MoD accused of ‘disrespect’ after nuclear leak not revealed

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  By Chris Rumbles
 
The Scottish Government has accused the MoD of “disrespect” after it emerged a radiation problem at Dounreay’s nuclear submarine test centre was kept private for two years.
 
UK Defence Secretary Phillip Hammond today informed the House of Commons that the cooling waters around the prototype reactor based in Dounreay were found to have low levels of radioactivity in January 2012.

Both the Independent Defence Nuclear Safety Regulator and the Scottish Environmental Protection Agency (SEPA) were notified at the time but the Scottish Government was only informed today [Thursday].

The decision to not report the event to the Scottish Government prompted Scottish Veterans Minister Keith Brown to write to Phillip Hammond requesting a meeting to ensure “such disrespect” did not recur.

Speaking in the Commons, Defence Secretary Hammond explained the initial measures taken: “When the coolant radioactivity was first detected, the reactor was shut down as a precaution. Following investigations and a series of trials, and with the agreement of the relevant regulator, the reactor was restarted in November 2012 and is continuing to operate safely.”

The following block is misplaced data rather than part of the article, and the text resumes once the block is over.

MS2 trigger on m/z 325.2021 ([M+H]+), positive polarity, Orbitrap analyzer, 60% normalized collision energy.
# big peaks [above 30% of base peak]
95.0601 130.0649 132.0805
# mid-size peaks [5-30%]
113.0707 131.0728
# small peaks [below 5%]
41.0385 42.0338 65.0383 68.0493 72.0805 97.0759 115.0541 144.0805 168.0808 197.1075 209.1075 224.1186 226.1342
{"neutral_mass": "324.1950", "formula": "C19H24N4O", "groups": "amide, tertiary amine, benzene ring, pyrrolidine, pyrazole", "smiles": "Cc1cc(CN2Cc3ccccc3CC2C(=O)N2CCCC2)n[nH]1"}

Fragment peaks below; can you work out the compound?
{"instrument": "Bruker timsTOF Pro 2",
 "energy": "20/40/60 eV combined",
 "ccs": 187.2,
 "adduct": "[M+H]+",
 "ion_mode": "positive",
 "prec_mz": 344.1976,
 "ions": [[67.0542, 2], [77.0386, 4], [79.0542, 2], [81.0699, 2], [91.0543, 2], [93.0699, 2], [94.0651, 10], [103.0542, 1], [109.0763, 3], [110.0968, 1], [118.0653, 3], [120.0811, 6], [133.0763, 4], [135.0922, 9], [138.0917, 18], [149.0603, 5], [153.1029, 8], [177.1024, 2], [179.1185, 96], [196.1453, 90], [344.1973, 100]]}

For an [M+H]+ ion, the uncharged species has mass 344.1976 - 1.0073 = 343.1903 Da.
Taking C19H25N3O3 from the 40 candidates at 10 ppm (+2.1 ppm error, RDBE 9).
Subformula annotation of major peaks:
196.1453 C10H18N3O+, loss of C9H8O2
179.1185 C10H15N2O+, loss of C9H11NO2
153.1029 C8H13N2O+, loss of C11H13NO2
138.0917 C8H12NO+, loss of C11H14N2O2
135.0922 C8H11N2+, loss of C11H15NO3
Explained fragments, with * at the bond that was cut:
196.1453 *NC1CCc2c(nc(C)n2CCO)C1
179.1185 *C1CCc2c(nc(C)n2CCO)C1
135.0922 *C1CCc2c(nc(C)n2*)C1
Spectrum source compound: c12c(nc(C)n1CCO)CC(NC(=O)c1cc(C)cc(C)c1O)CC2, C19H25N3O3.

Hammond also said that the cause of the radioactivity was still unknown but that it was thought there had been a “microscopic breach” in the metal cladding surrounding one of the fuel elements within the reactor’s core.

The event in Dounreay has led to the Defence Secretary taking the decision to refuel the nuclear reactor in HMS Vanguard, one of the UK’s 4 ballistic missile submarines, because of new concerns raised over its operating life.

A spokesperson for the SEPA said the Dounreay incident was requested by the MoD to “be kept on a strict need to know basis for security reasons” and that because the radioactivity was within safe limits they did not tell the Scottish Government.

SNP MSP for Caithness, Sutherland and Ross, Rob Gibson, was incensed by the revelation and argued the only sure-fire way for Scotland to remove Trident was through independence.

He said: “It is totally unacceptable that for almost two years the UK Government failed to notify Scottish Ministers on such an important issue. The actions of the MoD in this matter reveal contempt for the local population and require immediate answers.

“It is vital that the people of the Far North and across Scotland hear the truth from Westminster on this leak.”

The Scottish Government’s White Paper on independence stated that an independent Scotland would seek to remove Trident nuclear weapons from the Clyde by 2020.

Polling conducted in October 2012 by YouGov on behalf of the SNP asked Scots ‘Should the Scottish Parliament have more powers to remove Trident nuclear weapons from Scottish waters?’ with 46 per cent of people saying ‘Yes, I do’ and 35 per cent saying ‘No, I don’t’.